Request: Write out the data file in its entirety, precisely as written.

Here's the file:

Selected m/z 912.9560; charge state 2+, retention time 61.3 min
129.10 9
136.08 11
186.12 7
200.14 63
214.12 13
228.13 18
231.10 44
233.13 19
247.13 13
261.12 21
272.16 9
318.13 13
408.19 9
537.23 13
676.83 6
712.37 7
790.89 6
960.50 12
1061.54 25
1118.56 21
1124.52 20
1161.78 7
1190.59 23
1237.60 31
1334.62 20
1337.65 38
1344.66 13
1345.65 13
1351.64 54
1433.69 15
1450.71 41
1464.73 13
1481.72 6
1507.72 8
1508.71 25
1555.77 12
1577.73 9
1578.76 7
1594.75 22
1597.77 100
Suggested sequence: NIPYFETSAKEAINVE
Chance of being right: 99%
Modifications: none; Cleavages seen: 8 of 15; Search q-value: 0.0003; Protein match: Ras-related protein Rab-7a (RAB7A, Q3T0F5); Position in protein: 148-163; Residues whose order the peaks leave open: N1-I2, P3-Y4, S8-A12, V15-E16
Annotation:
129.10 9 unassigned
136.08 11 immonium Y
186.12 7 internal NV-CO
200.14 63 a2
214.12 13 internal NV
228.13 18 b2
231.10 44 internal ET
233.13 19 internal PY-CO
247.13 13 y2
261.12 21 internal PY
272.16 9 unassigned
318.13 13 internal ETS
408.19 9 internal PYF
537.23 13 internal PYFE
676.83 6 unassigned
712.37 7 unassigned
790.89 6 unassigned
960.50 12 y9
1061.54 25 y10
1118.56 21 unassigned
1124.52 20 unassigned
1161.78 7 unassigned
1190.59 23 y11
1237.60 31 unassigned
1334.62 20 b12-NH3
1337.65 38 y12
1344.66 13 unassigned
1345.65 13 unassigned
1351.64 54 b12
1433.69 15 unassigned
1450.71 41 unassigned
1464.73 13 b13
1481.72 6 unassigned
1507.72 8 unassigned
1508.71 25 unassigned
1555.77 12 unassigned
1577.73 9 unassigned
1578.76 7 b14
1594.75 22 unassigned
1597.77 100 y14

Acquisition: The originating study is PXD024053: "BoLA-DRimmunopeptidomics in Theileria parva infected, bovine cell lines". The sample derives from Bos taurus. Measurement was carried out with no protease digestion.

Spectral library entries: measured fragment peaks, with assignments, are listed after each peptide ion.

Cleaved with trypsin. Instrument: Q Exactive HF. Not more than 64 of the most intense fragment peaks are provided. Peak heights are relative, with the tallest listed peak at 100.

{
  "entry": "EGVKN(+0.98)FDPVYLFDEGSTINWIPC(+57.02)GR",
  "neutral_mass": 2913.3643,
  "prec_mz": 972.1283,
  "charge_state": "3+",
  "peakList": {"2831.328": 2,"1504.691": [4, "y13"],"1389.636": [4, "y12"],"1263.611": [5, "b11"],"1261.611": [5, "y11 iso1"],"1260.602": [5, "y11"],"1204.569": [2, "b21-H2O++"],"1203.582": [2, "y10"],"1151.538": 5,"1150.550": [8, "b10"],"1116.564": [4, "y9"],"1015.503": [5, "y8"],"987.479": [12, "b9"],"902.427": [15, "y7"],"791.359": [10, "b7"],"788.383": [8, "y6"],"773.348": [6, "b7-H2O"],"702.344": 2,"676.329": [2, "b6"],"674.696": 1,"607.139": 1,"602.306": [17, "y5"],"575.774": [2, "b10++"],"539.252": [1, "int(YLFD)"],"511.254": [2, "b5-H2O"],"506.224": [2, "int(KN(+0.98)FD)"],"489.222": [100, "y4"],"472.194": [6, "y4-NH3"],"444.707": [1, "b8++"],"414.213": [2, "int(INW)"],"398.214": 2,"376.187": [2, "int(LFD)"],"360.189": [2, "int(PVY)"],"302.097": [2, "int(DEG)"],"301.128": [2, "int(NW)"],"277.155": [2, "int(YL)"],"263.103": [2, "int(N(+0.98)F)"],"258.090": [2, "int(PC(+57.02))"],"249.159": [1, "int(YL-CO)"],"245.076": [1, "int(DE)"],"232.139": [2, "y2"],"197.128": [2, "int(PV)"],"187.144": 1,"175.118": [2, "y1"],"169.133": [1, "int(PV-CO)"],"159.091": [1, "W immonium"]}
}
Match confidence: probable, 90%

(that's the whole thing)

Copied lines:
Selected m/z 912.9560; charge state 2+, retention time 61.3 min
129.10 9
136.08 11
186.12 7
200.14 63
214.12 13
228.13 18
231.10 44
233.13 19
247.13 13
261.12 21
272.16 9
318.13 13
408.19 9
537.23 13
676.83 6
712.37 7
790.89 6
960.50 12
1061.54 25
1118.56 21
1124.52 20
1161.78 7
1190.59 23
1237.60 31
1334.62 20
1337.65 38
1344.66 13
1345.65 13
1351.64 54
1433.69 15
1450.71 41
1464.73 13
1481.72 6
1507.72 8
1508.71 25
1555.77 12
1577.73 9
1578.76 7
1594.75 22
1597.77 100
Suggested sequence: NIPYFETSAKEAINVE
Chance of being right: 99%
Modifications: none; Cleavages seen: 8 of 15; Search q-value: 0.0003; Protein match: Ras-related protein Rab-7a (RAB7A, Q3T0F5); Position in protein: 148-163; Residues whose order the peaks leave open: N1-I2, P3-Y4, S8-A12, V15-E16
Annotation:
129.10 9 unassigned
136.08 11 immonium Y
186.12 7 internal NV-CO
200.14 63 a2
214.12 13 internal NV
228.13 18 b2
231.10 44 internal ET
233.13 19 internal PY-CO
247.13 13 y2
261.12 21 internal PY
272.16 9 unassigned
318.13 13 internal ETS
408.19 9 internal PYF
537.23 13 internal PYFE
676.83 6 unassigned
712.37 7 unassigned
790.89 6 unassigned
960.50 12 y9
1061.54 25 y10
1118.56 21 unassigned
1124.52 20 unassigned
1161.78 7 unassigned
1190.59 23 y11
1237.60 31 unassigned
1334.62 20 b12-NH3
1337.65 38 y12
1344.66 13 unassigned
1345.65 13 unassigned
1351.64 54 b12
1433.69 15 unassigned
1450.71 41 unassigned
1464.73 13 b13
1481.72 6 unassigned
1507.72 8 unassigned
1508.71 25 unassigned
1555.77 12 unassigned
1577.73 9 unassigned
1578.76 7 b14
1594.75 22 unassigned
1597.77 100 y14

Acquisition: The originating study is PXD024053: "BoLA-DRimmunopeptidomics in Theileria parva infected, bovine cell lines". The sample derives from Bos taurus. Measurement was carried out with no protease digestion.

Spectral library entries: measured fragment peaks, with assignments, are listed after each peptide ion.

Cleaved with trypsin. Instrument: Q Exactive HF. Not more than 64 of the most intense fragment peaks are provided. Peak heights are relative, with the tallest listed peak at 100.

{
  "entry": "EGVKN(+0.98)FDPVYLFDEGSTINWIPC(+57.02)GR",
  "neutral_mass": 2913.3643,
  "prec_mz": 972.1283,
  "charge_state": "3+",
  "peakList": {"2831.328": 2,"1504.691": [4, "y13"],"1389.636": [4, "y12"],"1263.611": [5, "b11"],"1261.611": [5, "y11 iso1"],"1260.602": [5, "y11"],"1204.569": [2, "b21-H2O++"],"1203.582": [2, "y10"],"1151.538": 5,"1150.550": [8, "b10"],"1116.564": [4, "y9"],"1015.503": [5, "y8"],"987.479": [12, "b9"],"902.427": [15, "y7"],"791.359": [10, "b7"],"788.383": [8, "y6"],"773.348": [6, "b7-H2O"],"702.344": 2,"676.329": [2, "b6"],"674.696": 1,"607.139": 1,"602.306": [17, "y5"],"575.774": [2, "b10++"],"539.252": [1, "int(YLFD)"],"511.254": [2, "b5-H2O"],"506.224": [2, "int(KN(+0.98)FD)"],"489.222": [100, "y4"],"472.194": [6, "y4-NH3"],"444.707": [1, "b8++"],"414.213": [2, "int(INW)"],"398.214": 2,"376.187": [2, "int(LFD)"],"360.189": [2, "int(PVY)"],"302.097": [2, "int(DEG)"],"301.128": [2, "int(NW)"],"277.155": [2, "int(YL)"],"263.103": [2, "int(N(+0.98)F)"],"258.090": [2, "int(PC(+57.02))"],"249.159": [1, "int(YL-CO)"],"245.076": [1, "int(DE)"],"232.139": [2, "y2"],"197.128": [2, "int(PV)"],"187.144": 1,"175.118": [2, "y1"],"169.133": [1, "int(PV-CO)"],"159.091": [1, "W immonium"]}
}
Match confidence: probable, 90%